Crank Arm Removal
By Brad Quartuccio
After a set of metric allen keys and a chaintool, a crank arm remover is an early addition to the bike specific tools on hand and one of the first that can really do some damage if not used correctly beyond the usual righty-tighty rules. Sure, you can overtighten and break just about any bolt on your bicycle if you try hard enough, but most of us learn early on how much is just enough oomph behind a bolt without having to crush a handlebar to find out. With a crank arm puller you are forcing apart a tapered interference fit between the crank arm and the bottom bracket axle that can be corroded in place and require a lot of force to break free. Used correctly a crank arm remover with pull it right off, incorrectly and you’ll ruin your cranks and potentially damage your bottom bracket axle.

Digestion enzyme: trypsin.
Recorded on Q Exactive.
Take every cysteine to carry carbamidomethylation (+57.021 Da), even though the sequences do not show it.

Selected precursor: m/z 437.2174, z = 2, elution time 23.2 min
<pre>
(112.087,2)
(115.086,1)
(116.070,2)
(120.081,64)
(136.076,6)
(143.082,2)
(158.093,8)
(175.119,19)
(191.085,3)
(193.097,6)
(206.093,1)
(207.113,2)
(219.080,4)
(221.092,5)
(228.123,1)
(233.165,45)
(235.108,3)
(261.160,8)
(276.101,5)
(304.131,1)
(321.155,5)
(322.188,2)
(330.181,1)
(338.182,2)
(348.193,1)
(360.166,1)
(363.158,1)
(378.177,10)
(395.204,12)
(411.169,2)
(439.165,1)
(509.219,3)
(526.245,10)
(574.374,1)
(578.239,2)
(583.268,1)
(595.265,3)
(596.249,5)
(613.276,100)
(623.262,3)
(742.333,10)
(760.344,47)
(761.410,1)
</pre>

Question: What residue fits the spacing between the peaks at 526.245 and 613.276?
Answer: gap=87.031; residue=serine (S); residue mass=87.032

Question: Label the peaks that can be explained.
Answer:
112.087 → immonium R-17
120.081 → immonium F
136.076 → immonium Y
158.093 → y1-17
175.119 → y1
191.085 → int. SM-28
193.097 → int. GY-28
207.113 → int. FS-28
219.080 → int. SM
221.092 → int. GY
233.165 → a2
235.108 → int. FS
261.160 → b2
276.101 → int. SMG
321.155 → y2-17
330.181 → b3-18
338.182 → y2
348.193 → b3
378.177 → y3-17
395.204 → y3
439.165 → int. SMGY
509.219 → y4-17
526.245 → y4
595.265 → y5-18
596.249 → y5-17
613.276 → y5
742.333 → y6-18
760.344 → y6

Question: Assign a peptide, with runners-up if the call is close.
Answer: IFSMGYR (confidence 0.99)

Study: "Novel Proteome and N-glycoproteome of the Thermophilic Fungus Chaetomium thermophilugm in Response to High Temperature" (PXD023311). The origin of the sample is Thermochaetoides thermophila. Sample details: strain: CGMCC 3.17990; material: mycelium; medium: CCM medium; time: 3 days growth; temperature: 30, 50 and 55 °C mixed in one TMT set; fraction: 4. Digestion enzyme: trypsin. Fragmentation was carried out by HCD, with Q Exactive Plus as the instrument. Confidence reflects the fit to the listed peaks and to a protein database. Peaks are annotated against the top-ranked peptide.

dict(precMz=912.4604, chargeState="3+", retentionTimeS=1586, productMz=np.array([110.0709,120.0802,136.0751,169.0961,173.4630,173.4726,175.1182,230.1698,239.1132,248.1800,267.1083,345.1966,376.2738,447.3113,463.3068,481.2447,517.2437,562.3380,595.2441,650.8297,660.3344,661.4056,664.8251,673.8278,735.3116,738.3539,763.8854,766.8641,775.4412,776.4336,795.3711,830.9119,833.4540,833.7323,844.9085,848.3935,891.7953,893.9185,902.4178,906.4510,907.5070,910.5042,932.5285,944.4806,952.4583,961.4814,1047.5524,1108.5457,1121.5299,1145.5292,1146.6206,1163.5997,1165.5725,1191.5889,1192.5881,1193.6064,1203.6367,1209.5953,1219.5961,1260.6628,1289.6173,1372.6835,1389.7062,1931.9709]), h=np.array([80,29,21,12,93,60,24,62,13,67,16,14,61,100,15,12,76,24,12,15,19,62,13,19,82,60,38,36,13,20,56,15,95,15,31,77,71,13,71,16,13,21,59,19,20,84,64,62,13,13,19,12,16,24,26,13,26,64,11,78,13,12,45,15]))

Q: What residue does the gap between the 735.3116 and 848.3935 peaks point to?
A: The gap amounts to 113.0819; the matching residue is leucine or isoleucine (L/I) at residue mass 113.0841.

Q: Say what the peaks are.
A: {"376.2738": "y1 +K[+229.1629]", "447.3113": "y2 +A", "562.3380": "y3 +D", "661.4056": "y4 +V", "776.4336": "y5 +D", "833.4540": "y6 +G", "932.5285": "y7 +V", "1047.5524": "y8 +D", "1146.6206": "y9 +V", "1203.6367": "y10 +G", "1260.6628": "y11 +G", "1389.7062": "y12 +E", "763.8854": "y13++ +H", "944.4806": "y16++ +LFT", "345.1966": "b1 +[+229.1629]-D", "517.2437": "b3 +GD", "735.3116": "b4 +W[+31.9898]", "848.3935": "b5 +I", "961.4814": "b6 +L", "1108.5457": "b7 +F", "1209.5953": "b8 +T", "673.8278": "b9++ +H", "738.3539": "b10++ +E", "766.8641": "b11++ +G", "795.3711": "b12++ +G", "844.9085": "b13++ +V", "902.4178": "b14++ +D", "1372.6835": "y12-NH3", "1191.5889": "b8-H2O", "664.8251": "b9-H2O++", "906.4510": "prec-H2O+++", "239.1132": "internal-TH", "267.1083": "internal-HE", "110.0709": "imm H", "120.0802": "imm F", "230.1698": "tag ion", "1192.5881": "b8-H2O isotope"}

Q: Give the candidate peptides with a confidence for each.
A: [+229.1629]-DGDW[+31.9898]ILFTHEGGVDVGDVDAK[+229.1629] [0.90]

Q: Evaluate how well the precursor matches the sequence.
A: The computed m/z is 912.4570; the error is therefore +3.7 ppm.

Besides the latest outboard bearing bottom bracket and crank models, the majority of bicycles in service today have some sort of press-fit interface between the crank arm and bottom bracket axle, whether it be a square taper or a splined design. Installing such an interface is easy enough—more or less tighten down the fixing bolt and be done with it. Removal requires forcing the crank arm off of the bottom bracket axle with the proper tool. Besides some decades old T.A. and Stronglight brand cranks just about every other crank arm out there uses the same 22mm crank arm threads, with the only functional difference between crank arm removers being the plunger size. Square taper cranks use the older, thinner style plunger on the crank arm removal tool whereas the larger diameter, hollow ISIS and Octalink bottom bracket interfaces use the larger plunger style (see image next page). The basis of the tool is the same—the nut or collar of the tool threads into the crank arm and the plunger pushes against the bottom bracket axle, slowly forcing the interface apart.